On the Thread of Time – Dance of Puppets: From Consciousness to Culture

The Batrachomyomachia”, “The Croaking about Practice” and “Dance of Puppets: From Consciousness to Culture” should be read as one text.

PDF-Version: On the Thread of Time – Dance of Puppets: From Consciousness to Culture

Estate and Class

In this “Filo” we also deal with the French group Socialisme ou Barbarie, which is only relevant to us to the extent that it gives us the opportunity to clarify certain questions. The historically huge blunder of identifying bureaucracy (in Russia or wherever) as a new class is to be seen in connection with the obvious confusion surrounding the terms estate and class.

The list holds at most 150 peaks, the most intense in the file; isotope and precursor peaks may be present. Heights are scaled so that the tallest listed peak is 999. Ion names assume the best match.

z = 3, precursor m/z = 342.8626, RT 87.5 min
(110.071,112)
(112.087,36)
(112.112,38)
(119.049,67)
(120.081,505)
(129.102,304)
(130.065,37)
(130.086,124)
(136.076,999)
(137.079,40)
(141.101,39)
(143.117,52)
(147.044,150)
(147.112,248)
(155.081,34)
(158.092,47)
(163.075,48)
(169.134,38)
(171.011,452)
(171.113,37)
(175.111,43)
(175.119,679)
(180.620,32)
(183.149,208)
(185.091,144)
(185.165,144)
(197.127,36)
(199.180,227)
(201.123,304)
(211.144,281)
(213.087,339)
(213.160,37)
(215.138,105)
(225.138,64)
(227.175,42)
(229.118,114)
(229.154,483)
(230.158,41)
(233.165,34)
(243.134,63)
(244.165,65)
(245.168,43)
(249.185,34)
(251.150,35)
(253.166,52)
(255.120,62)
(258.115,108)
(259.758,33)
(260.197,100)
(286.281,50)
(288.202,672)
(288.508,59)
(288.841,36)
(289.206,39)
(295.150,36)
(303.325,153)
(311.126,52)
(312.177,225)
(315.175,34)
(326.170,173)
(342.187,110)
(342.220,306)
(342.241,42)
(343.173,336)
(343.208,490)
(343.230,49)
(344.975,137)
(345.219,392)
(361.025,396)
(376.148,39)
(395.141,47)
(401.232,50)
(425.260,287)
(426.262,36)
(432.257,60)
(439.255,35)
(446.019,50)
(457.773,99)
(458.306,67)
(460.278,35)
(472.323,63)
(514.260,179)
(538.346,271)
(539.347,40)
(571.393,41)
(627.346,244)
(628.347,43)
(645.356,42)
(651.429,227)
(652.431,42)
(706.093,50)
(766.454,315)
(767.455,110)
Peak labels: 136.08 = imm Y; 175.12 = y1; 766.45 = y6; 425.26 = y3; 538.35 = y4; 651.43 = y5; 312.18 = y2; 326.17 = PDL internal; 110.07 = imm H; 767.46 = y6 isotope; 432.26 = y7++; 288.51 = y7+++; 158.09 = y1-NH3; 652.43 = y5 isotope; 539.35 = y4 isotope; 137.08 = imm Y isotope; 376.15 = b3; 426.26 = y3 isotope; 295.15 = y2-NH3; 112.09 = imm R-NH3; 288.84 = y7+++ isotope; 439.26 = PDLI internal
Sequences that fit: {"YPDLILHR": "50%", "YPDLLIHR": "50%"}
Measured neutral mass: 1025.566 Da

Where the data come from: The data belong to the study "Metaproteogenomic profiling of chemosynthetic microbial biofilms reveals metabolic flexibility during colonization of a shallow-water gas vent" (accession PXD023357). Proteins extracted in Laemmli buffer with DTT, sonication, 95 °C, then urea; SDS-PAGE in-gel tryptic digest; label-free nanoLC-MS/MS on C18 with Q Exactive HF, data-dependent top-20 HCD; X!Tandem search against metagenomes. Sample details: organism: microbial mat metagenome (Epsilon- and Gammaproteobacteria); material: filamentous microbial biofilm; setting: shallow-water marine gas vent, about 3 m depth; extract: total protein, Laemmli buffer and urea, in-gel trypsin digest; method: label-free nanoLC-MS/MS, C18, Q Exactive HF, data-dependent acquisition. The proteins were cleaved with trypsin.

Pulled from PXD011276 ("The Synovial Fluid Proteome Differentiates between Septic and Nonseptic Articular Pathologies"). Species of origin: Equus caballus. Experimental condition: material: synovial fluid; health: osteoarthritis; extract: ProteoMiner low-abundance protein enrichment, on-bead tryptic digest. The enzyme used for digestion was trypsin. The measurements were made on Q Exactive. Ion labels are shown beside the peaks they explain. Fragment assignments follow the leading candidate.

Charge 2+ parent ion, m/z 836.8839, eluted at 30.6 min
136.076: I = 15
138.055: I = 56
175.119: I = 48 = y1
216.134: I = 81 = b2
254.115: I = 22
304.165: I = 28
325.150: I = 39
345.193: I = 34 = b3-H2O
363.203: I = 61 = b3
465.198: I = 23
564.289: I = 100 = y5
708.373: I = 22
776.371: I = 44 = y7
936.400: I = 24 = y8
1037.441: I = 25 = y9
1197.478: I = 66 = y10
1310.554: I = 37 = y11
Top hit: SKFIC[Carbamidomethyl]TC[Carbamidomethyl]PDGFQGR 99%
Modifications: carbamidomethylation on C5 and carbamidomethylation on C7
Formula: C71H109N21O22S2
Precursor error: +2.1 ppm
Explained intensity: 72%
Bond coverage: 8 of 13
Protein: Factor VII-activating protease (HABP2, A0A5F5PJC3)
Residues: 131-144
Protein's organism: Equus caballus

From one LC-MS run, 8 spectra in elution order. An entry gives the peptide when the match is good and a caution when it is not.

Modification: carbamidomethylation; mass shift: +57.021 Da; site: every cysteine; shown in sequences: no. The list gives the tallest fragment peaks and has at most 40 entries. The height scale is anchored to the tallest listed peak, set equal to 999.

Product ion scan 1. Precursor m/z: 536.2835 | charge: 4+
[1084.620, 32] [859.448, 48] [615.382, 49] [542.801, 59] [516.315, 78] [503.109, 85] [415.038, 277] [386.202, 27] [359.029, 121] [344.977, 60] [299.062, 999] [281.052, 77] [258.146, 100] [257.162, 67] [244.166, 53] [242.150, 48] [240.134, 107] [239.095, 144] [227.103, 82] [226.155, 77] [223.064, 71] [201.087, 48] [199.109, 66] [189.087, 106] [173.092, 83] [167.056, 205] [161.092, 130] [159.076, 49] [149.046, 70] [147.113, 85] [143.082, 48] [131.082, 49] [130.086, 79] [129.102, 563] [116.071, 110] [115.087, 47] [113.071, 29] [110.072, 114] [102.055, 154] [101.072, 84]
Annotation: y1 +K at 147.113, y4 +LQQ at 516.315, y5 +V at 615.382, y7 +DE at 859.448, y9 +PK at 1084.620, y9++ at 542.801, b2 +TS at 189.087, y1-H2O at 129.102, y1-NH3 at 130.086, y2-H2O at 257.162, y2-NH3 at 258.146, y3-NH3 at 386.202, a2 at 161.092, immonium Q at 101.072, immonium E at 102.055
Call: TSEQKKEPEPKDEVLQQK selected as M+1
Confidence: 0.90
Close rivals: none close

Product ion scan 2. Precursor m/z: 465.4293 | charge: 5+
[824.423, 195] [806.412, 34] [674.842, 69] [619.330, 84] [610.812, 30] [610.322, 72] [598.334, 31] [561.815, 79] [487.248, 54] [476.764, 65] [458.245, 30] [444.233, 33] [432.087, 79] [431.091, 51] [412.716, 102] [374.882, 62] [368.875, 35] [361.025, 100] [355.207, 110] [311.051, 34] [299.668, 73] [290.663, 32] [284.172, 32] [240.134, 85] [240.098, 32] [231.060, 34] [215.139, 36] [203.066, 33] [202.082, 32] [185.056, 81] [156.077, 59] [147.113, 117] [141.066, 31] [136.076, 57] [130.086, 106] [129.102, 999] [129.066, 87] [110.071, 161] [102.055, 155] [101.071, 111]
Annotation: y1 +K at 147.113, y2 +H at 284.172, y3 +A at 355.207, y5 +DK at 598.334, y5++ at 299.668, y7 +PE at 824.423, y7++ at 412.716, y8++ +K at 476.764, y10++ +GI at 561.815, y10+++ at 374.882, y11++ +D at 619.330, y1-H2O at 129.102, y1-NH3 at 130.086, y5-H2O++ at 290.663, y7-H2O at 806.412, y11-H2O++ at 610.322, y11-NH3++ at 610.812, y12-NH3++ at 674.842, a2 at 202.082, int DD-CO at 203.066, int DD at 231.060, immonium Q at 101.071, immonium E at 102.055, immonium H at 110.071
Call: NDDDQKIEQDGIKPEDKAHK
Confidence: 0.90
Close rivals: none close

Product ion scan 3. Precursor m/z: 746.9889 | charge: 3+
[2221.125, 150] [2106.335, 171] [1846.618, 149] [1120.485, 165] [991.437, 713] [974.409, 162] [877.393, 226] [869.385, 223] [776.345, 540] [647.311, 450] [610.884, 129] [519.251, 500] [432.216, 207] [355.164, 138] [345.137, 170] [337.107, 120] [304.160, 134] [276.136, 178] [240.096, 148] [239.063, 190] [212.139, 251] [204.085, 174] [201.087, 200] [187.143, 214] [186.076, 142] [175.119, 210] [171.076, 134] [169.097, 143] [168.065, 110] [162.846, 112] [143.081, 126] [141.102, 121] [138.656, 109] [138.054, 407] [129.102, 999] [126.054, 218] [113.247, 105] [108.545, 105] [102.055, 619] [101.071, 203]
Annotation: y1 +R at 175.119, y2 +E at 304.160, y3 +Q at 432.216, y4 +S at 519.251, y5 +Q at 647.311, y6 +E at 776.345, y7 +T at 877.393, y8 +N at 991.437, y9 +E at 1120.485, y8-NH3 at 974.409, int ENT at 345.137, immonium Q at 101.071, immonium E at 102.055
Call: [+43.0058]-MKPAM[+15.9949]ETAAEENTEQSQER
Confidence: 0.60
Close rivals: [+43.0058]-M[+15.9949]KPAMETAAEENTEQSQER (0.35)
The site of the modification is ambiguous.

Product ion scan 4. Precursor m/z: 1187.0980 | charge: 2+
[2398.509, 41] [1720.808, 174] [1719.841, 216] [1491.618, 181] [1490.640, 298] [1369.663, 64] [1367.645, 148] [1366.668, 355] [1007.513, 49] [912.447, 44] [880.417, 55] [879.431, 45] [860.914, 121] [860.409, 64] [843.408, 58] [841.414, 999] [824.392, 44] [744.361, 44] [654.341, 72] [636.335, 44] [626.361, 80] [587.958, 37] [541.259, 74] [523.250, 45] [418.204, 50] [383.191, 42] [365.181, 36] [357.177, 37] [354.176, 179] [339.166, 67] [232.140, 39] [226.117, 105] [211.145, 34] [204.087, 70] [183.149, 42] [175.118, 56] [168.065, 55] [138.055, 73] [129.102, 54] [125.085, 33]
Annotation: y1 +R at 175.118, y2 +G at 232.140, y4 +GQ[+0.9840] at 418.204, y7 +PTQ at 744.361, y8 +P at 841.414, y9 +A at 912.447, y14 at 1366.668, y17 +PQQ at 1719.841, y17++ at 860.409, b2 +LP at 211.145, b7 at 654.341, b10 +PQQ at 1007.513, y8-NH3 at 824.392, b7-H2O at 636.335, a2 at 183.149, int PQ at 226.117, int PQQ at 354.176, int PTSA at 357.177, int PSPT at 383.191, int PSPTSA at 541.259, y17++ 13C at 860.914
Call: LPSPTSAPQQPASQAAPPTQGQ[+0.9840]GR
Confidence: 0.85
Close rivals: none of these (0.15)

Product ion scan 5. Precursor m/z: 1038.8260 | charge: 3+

Even if the word class already existed earlier and describes the same in all modern languages – Latin, German, Slavic – it is Marxism that introduced the concept as a historical social magnitude and made it its own. Originally it was a Latin word, but for the Romans “classis” was the navy; the concept means: unity in which different parts work together, go in the same direction, face the same enemy. The core of the concept is therefore the movement, the struggle, not the classification (as it fits the completely bureaucratic language), which later also was pressed into a rigid form. Linné classified the plant and animal species metaphysically into fixed groups, Darwin then showed the evolutionary origin of the species, de Vries finally provided the proof that at certain turning points sudden mutations, and not Darwin’s continuous variations, determine development.